More than one hundred children sit without moving. Their eyes are glued to the screen of a laptop in the open air hall, in a remote town of Sierra Leone. These West African children are watching a short animated video about how to prevent cholera. Dotted around the outskirts of the hall are their parents and people from the village. They are all transfixed by the small screen.
"We used the most powerful tool, (the video) I have ever seen," says Australian Red Cross community health aid worker, Libby Bowell, who has worked in some of the toughest post-disaster environments in the world, including Haiti and Indonesia.
Libby says it was wonderful to see the children and community engage and respond to the five minute video, narrated by a young boy in Creole. Using animation, music and compelling imagery, an animated character, a boy, takes the audience on an entertaining and educational journey abut cholera. It was remarkable to see how the cholera prevention story in the video interested children and their families, Libby explains.
The video was screened by Libby to thousands of people, in many villages, during a serious cholera crisis late last year. The crisis claimed more than 300 lives and affected around 32,000 people across Sierra Leone.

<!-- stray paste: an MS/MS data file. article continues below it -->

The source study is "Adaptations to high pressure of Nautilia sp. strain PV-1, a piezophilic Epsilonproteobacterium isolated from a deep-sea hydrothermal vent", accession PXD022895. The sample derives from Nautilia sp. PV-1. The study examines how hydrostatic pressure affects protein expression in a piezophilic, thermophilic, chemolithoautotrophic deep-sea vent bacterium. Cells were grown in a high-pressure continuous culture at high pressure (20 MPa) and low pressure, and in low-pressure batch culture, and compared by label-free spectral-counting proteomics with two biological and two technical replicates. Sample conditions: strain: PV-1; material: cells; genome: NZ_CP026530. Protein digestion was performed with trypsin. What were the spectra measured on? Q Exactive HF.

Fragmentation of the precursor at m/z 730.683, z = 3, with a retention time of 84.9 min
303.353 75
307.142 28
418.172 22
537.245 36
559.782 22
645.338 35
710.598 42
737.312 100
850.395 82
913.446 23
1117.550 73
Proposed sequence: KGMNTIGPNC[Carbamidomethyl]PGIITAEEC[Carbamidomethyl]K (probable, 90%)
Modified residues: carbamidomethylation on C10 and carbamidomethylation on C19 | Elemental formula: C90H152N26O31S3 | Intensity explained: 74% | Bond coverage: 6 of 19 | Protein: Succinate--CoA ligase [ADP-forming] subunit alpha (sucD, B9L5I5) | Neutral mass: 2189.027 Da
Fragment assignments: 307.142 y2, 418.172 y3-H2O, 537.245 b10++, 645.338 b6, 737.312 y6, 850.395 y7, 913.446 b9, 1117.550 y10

Red Cross responded immediately to the outbreak, reaching more than 350,000 people with basic hygiene information, stressing the importance of washing hands in the affected districts. Libby was there as part of a community health team, deployed in emergencies to assist Sierra Leone Red Cross as it responded to the needs. The Community Health Team concept was developed jointly by the Australian, Norwegian and Canadian Red Cross to work with local Red Cross volunteers, in order to help to prevent the spread of disease and detect community outbreaks very early after a disaster.
"It's a country that should have so much more but, I think, 10 per cent of the population have access to a toilet and 30 per cent of the population have access to safe water," Libby says.
Despite their daily challenges, Libby says it was inspiring to work with those affected by cholera in Sierra Leone, describing the communities as "beautiful people with just incredible hurdles to battle against."
When Libby left the country, she says there was evidence that change was underway. "Deaths from cholera had dropped significantly with only a couple being reported in the last week or so when I was there," she says happily.
"It's about empowering village people themselves, the community members, and Red Cross volunteers with enough knowledge to make behaviour changes. That's probably the guts of it."
Photo: Children sit transfixed, watching a short video as part of hygiene and community health education taking place in villages across Sierra Leone.